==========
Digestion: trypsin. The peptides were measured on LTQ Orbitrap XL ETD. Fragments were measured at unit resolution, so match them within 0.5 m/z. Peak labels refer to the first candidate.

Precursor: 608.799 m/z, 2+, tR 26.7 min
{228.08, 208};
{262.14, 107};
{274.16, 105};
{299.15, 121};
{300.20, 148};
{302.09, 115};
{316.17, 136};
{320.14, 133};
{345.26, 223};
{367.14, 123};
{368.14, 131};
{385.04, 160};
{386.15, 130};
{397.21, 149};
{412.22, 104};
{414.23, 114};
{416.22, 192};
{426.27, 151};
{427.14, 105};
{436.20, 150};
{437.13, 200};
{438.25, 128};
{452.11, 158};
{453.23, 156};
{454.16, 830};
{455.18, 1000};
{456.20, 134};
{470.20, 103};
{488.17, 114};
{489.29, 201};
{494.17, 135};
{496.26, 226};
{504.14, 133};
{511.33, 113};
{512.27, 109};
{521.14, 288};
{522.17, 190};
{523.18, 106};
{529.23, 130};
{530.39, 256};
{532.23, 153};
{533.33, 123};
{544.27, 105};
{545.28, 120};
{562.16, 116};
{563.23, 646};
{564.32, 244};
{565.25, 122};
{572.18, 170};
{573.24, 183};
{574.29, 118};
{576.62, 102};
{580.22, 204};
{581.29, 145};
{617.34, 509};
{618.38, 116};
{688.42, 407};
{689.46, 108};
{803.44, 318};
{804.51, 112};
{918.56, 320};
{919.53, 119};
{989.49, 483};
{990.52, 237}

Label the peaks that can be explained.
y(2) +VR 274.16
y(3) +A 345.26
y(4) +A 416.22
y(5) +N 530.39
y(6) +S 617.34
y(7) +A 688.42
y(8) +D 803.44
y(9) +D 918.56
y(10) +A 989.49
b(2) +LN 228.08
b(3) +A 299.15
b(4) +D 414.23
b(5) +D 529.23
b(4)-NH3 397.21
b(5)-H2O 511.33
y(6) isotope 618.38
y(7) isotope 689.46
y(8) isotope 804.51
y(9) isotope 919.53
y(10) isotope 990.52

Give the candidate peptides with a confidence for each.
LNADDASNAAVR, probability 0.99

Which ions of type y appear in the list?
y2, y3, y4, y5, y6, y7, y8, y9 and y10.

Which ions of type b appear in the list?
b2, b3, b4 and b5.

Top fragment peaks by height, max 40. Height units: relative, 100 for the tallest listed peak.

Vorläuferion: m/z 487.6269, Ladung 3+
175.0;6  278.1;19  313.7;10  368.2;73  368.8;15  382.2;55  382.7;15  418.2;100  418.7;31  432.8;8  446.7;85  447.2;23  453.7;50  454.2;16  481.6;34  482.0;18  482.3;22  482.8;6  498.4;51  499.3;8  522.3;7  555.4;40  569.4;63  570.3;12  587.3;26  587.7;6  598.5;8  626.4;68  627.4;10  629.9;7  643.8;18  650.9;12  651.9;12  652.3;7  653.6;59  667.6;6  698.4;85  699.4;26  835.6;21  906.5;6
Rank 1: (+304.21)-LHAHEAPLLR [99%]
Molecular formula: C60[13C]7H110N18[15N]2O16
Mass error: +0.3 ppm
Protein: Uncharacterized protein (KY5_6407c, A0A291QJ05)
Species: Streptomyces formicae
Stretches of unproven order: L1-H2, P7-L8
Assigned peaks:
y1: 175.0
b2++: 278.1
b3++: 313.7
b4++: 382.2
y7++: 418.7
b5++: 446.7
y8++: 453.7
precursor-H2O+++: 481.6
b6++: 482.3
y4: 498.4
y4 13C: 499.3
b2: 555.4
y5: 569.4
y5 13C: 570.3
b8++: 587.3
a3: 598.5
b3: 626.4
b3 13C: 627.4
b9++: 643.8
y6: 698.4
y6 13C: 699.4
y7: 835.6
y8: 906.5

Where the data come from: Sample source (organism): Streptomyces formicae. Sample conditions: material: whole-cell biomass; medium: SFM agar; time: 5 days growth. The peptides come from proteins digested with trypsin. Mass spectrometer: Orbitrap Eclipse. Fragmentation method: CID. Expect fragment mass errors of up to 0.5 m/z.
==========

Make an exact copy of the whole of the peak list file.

Digestion: trypsin. The peptides were measured on LTQ Orbitrap XL ETD. Fragments were measured at unit resolution, so match them within 0.5 m/z. Peak labels refer to the first candidate.

Precursor: 608.799 m/z, 2+, tR 26.7 min
{228.08, 208};
{262.14, 107};
{274.16, 105};
{299.15, 121};
{300.20, 148};
{302.09, 115};
{316.17, 136};
{320.14, 133};
{345.26, 223};
{367.14, 123};
{368.14, 131};
{385.04, 160};
{386.15, 130};
{397.21, 149};
{412.22, 104};
{414.23, 114};
{416.22, 192};
{426.27, 151};
{427.14, 105};
{436.20, 150};
{437.13, 200};
{438.25, 128};
{452.11, 158};
{453.23, 156};
{454.16, 830};
{455.18, 1000};
{456.20, 134};
{470.20, 103};
{488.17, 114};
{489.29, 201};
{494.17, 135};
{496.26, 226};
{504.14, 133};
{511.33, 113};
{512.27, 109};
{521.14, 288};
{522.17, 190};
{523.18, 106};
{529.23, 130};
{530.39, 256};
{532.23, 153};
{533.33, 123};
{544.27, 105};
{545.28, 120};
{562.16, 116};
{563.23, 646};
{564.32, 244};
{565.25, 122};
{572.18, 170};
{573.24, 183};
{574.29, 118};
{576.62, 102};
{580.22, 204};
{581.29, 145};
{617.34, 509};
{618.38, 116};
{688.42, 407};
{689.46, 108};
{803.44, 318};
{804.51, 112};
{918.56, 320};
{919.53, 119};
{989.49, 483};
{990.52, 237}

Label the peaks that can be explained.
y(2) +VR 274.16
y(3) +A 345.26
y(4) +A 416.22
y(5) +N 530.39
y(6) +S 617.34
y(7) +A 688.42
y(8) +D 803.44
y(9) +D 918.56
y(10) +A 989.49
b(2) +LN 228.08
b(3) +A 299.15
b(4) +D 414.23
b(5) +D 529.23
b(4)-NH3 397.21
b(5)-H2O 511.33
y(6) isotope 618.38
y(7) isotope 689.46
y(8) isotope 804.51
y(9) isotope 919.53
y(10) isotope 990.52

Give the candidate peptides with a confidence for each.
LNADDASNAAVR, probability 0.99

Which ions of type y appear in the list?
y2, y3, y4, y5, y6, y7, y8, y9 and y10.

Which ions of type b appear in the list?
b2, b3, b4 and b5.

Top fragment peaks by height, max 40. Height units: relative, 100 for the tallest listed peak.

Vorläuferion: m/z 487.6269, Ladung 3+
175.0;6  278.1;19  313.7;10  368.2;73  368.8;15  382.2;55  382.7;15  418.2;100  418.7;31  432.8;8  446.7;85  447.2;23  453.7;50  454.2;16  481.6;34  482.0;18  482.3;22  482.8;6  498.4;51  499.3;8  522.3;7  555.4;40  569.4;63  570.3;12  587.3;26  587.7;6  598.5;8  626.4;68  627.4;10  629.9;7  643.8;18  650.9;12  651.9;12  652.3;7  653.6;59  667.6;6  698.4;85  699.4;26  835.6;21  906.5;6
Rank 1: (+304.21)-LHAHEAPLLR [99%]
Molecular formula: C60[13C]7H110N18[15N]2O16
Mass error: +0.3 ppm
Protein: Uncharacterized protein (KY5_6407c, A0A291QJ05)
Species: Streptomyces formicae
Stretches of unproven order: L1-H2, P7-L8
Assigned peaks:
y1: 175.0
b2++: 278.1
b3++: 313.7
b4++: 382.2
y7++: 418.7
b5++: 446.7
y8++: 453.7
precursor-H2O+++: 481.6
b6++: 482.3
y4: 498.4
y4 13C: 499.3
b2: 555.4
y5: 569.4
y5 13C: 570.3
b8++: 587.3
a3: 598.5
b3: 626.4
b3 13C: 627.4
b9++: 643.8
y6: 698.4
y6 13C: 699.4
y7: 835.6
y8: 906.5

Where the data come from: Sample source (organism): Streptomyces formicae. Sample conditions: material: whole-cell biomass; medium: SFM agar; time: 5 days growth. The peptides come from proteins digested with trypsin. Mass spectrometer: Orbitrap Eclipse. Fragmentation method: CID. Expect fragment mass errors of up to 0.5 m/z.